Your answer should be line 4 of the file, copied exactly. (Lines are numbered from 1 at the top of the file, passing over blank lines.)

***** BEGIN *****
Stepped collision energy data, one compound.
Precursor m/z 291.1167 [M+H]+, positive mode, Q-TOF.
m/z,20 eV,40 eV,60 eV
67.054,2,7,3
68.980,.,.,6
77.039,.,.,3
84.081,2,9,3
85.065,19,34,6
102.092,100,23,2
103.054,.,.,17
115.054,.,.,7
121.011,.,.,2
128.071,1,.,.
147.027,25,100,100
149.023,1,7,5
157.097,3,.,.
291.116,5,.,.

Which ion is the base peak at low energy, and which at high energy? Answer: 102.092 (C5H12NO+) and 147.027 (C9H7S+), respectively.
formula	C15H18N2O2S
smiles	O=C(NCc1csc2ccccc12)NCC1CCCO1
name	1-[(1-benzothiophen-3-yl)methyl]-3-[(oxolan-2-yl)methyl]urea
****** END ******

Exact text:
67.054,2,7,3